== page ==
This past Saturday, almost 100 Miami-Dade College students, and Miami families volunteered at Virginia Key North Point to wipe the coast clean of non-native plant species. The day started with granola bars, fruit, Gatorade and a 9:00am meeting time to start tearing out the invasive plants.
Scaevola taccada, more commonly known as inkberry, is invasive in Southern Florida. It has waxy, broad leaves and white berries, which is different from the native Scaevola species, Scaevola plumerii, which has dark berries.
This removal event is one of three planned volunteer events this fall, where community members will come together to tackle the beach dunes and create room for native plants. Native plants are out competed by the non-native Scaevola species, thus taking over the area and not allowing for other native plants to grow.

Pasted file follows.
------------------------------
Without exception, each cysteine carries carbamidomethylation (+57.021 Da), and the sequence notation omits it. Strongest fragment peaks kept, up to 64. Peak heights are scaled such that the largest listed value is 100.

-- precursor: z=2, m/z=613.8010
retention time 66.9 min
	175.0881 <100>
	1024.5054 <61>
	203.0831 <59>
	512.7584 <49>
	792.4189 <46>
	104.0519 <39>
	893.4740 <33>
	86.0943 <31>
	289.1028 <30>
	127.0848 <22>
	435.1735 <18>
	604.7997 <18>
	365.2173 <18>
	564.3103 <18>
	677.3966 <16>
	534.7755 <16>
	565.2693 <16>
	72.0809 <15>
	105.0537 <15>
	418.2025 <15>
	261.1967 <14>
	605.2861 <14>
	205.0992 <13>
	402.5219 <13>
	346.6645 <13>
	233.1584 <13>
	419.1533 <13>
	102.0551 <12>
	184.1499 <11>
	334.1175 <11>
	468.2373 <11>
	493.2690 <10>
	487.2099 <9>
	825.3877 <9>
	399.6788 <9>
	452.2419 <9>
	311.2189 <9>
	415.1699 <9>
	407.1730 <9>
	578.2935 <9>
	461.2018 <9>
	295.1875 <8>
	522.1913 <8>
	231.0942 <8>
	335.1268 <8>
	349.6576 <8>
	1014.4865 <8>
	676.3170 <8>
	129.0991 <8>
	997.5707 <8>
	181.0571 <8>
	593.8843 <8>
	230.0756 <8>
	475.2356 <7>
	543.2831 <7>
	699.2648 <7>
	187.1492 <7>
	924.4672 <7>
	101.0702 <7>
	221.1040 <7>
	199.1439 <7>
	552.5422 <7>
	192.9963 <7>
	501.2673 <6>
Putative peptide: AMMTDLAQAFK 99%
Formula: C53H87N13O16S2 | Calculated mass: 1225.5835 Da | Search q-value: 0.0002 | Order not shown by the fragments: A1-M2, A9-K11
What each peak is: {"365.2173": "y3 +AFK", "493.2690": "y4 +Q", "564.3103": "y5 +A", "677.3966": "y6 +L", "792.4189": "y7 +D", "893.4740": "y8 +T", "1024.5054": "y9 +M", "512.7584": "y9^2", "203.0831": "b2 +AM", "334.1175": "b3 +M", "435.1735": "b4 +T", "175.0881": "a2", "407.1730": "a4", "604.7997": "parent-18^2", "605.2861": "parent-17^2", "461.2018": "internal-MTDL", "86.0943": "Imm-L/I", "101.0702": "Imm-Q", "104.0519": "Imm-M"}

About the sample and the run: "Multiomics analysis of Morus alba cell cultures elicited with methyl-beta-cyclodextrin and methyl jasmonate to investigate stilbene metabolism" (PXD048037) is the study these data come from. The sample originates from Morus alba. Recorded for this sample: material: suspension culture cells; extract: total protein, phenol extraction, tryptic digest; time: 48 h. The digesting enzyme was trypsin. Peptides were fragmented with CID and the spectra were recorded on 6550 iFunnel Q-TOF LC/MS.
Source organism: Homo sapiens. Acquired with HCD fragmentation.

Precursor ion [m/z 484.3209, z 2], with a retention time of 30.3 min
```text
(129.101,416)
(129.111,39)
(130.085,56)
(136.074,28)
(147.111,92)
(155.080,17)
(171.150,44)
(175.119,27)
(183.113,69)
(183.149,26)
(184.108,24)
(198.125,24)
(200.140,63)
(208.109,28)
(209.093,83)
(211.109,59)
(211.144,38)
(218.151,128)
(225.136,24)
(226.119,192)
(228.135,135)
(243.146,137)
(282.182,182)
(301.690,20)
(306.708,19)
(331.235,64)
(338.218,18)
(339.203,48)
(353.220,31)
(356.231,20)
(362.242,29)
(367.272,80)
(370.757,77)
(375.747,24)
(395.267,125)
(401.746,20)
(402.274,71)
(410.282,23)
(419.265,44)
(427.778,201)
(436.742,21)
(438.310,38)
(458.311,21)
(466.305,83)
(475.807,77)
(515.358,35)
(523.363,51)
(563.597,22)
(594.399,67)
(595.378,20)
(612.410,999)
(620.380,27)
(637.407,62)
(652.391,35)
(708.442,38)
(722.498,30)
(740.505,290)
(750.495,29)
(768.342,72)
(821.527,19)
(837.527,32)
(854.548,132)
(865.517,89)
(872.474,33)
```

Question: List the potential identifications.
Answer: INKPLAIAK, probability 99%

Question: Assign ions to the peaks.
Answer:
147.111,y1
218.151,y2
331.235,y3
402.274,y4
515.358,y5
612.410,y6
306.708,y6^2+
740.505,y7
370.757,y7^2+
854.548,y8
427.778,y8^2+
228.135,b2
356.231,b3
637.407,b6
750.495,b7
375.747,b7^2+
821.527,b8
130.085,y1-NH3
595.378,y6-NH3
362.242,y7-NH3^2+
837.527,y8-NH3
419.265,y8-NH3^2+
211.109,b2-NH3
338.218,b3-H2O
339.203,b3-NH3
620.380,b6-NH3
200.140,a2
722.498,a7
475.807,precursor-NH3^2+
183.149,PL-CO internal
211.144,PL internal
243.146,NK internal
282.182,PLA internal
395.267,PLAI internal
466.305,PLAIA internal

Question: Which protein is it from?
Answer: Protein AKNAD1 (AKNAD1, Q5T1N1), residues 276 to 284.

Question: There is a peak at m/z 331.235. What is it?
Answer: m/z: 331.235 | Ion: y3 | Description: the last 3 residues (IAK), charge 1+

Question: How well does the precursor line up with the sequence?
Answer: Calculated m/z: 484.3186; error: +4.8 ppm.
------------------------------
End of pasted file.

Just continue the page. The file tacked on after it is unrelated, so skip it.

Immediately, the volunteers saw progress, the shear amount of space the non-native plants take-up was staggering. A chorus of “die Scaevola die” was cried out by the younger helpers, which inspired all to push forward through the sweat and tears.
Our next removal is on October 12th in which University of Miami students will be participating. For November 9th, we are looking for volunteers to help rid the North Point of this invasive plant species.
If you are interested, please email Michelle Beumer at firstname.lastname@example.org.